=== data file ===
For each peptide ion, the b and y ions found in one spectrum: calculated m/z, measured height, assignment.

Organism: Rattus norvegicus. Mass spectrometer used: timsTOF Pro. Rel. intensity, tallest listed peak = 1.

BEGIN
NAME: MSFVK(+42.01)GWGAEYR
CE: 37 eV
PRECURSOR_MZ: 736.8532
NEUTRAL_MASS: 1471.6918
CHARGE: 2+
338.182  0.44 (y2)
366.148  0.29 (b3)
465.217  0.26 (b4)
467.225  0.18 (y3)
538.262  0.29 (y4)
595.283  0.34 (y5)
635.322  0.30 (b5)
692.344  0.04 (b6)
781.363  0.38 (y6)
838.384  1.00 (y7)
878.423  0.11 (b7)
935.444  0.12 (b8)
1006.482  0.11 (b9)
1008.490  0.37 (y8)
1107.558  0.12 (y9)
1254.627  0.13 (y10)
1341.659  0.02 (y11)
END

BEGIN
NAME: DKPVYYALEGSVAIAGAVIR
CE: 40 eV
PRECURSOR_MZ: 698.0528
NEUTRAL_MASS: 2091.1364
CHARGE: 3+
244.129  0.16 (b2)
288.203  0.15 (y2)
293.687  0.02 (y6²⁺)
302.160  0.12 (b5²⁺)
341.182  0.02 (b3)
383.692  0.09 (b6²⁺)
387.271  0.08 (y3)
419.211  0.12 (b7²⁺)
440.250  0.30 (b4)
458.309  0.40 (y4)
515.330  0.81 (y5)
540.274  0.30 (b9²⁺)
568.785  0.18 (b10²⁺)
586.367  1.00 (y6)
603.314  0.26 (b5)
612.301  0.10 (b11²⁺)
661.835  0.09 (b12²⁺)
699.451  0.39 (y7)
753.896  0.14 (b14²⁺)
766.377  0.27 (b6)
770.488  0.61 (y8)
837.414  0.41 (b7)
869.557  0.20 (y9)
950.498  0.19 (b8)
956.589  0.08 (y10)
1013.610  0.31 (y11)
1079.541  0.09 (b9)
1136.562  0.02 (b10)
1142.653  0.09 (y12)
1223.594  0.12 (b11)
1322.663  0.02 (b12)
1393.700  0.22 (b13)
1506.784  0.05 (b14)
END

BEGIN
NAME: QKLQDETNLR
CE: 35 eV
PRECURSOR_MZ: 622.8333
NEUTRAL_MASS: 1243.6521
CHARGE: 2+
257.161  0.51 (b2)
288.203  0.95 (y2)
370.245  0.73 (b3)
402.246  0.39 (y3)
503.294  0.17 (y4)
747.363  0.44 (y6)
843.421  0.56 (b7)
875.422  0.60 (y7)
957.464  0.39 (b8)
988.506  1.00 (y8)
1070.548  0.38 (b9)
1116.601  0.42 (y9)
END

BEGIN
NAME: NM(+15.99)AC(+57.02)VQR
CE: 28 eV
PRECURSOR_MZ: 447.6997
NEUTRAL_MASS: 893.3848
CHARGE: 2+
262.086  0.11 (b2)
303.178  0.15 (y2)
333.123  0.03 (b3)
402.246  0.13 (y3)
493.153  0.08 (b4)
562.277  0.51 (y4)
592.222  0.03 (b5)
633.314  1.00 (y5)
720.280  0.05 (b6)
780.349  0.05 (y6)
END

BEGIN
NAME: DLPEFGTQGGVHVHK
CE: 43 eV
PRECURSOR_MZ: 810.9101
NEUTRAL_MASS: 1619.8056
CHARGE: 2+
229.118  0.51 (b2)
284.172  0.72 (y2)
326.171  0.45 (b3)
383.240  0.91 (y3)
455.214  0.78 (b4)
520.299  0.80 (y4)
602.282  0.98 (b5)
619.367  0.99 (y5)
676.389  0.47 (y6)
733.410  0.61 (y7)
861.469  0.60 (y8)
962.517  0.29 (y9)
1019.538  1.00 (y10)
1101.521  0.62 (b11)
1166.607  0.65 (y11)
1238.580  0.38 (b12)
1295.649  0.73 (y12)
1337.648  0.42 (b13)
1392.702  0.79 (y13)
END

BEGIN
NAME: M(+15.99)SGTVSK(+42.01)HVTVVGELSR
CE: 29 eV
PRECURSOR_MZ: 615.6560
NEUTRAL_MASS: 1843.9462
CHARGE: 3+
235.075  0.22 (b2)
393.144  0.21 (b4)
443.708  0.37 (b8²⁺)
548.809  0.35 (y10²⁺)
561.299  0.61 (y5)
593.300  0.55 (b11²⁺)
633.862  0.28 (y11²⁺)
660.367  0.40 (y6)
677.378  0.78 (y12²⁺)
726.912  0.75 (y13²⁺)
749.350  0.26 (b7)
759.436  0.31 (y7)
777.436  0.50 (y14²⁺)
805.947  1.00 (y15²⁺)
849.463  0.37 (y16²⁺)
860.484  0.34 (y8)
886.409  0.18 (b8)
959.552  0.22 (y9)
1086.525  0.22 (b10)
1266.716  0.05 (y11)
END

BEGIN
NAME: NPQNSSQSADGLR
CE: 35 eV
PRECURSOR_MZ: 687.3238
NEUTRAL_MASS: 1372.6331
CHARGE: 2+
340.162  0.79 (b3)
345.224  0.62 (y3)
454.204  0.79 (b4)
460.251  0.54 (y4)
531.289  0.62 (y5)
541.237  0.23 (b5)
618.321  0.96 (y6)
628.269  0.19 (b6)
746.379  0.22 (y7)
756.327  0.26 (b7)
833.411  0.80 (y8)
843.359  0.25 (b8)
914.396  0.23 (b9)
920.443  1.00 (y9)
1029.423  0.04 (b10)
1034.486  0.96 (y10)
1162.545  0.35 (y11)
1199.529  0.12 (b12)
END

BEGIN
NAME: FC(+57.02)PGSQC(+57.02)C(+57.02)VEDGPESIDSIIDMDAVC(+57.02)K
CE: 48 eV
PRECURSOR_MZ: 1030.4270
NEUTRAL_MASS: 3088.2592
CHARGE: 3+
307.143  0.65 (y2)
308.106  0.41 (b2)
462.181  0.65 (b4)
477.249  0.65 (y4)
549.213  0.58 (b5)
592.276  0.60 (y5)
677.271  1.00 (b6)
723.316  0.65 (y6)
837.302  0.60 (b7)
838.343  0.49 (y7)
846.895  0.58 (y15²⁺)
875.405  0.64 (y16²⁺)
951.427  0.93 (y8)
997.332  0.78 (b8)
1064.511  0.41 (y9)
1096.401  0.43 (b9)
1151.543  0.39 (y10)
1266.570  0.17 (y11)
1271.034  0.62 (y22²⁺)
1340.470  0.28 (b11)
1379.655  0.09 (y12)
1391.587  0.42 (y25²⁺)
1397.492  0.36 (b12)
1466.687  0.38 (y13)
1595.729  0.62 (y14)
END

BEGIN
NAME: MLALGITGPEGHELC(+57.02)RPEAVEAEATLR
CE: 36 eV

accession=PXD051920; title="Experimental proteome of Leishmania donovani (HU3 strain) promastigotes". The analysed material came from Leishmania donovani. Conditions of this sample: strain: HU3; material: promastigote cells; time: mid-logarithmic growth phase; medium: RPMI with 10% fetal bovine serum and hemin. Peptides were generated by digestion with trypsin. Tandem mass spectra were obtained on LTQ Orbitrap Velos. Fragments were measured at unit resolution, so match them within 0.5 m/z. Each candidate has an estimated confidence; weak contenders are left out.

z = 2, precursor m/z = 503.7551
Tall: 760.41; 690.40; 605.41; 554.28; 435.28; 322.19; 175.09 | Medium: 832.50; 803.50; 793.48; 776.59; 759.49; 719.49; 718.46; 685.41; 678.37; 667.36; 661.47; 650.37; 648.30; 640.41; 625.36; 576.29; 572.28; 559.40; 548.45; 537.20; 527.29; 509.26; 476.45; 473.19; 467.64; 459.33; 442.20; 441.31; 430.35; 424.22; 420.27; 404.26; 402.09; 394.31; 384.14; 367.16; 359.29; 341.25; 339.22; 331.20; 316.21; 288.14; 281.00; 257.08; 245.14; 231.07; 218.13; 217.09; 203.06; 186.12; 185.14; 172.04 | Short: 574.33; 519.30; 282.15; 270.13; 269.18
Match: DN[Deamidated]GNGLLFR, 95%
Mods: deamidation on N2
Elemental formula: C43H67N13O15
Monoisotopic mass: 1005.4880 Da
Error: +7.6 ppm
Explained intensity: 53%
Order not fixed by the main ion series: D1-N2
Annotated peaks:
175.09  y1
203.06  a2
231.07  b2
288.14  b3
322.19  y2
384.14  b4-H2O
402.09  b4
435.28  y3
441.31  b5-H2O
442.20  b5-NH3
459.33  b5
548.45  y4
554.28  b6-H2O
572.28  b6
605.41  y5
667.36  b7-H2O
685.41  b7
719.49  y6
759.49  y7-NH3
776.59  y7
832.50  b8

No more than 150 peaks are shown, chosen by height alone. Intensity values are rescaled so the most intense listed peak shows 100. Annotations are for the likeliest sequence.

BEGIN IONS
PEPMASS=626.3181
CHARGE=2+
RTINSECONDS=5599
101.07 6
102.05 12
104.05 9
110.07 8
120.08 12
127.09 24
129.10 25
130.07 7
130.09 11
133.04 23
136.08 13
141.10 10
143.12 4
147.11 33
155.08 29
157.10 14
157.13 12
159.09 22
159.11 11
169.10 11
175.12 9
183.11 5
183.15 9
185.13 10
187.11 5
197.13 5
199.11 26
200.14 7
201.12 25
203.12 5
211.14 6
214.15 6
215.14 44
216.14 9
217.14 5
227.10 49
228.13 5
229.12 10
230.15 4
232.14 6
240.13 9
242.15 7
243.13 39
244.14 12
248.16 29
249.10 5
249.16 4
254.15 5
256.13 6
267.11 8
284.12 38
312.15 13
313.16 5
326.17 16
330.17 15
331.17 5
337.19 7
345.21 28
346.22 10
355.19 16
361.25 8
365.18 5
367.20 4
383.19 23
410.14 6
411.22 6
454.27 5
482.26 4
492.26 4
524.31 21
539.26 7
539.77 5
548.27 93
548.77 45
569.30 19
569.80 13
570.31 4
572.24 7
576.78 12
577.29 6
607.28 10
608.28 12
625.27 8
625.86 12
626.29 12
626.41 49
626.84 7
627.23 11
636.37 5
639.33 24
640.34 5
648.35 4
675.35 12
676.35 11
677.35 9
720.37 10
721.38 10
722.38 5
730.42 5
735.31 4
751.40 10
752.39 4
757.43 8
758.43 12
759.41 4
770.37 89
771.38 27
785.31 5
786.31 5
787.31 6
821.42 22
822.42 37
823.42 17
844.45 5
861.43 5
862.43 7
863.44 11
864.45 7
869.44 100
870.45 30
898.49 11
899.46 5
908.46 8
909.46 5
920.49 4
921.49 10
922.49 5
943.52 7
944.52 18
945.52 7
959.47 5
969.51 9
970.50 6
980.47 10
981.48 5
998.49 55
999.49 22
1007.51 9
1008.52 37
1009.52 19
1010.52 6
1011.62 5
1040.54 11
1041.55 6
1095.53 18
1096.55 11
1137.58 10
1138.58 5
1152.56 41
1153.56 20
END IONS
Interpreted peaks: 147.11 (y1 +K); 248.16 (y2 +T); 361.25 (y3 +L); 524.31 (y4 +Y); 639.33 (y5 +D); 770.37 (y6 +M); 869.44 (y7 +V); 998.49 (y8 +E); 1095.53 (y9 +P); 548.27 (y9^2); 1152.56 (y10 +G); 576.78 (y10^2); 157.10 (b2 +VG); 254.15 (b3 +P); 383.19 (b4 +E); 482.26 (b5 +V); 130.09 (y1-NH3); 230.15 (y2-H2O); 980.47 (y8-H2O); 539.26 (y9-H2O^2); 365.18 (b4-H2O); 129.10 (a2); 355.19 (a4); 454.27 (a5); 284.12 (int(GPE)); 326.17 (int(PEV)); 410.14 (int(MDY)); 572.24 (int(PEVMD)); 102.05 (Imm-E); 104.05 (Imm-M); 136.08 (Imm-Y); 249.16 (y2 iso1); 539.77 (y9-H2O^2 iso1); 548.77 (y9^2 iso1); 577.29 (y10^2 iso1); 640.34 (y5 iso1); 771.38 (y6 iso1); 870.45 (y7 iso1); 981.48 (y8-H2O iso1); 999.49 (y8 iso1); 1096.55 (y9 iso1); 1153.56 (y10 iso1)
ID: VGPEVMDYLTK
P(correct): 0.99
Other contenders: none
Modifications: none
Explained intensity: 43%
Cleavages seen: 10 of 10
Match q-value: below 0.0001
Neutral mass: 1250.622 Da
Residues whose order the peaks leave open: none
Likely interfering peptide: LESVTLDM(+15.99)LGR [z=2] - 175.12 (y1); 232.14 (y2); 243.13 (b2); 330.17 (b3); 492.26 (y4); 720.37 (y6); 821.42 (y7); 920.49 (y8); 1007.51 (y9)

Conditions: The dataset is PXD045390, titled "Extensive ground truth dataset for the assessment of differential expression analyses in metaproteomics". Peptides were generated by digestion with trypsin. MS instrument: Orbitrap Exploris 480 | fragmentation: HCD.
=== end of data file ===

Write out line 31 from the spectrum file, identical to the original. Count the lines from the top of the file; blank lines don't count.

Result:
NEUTRAL_MASS: 2091.1364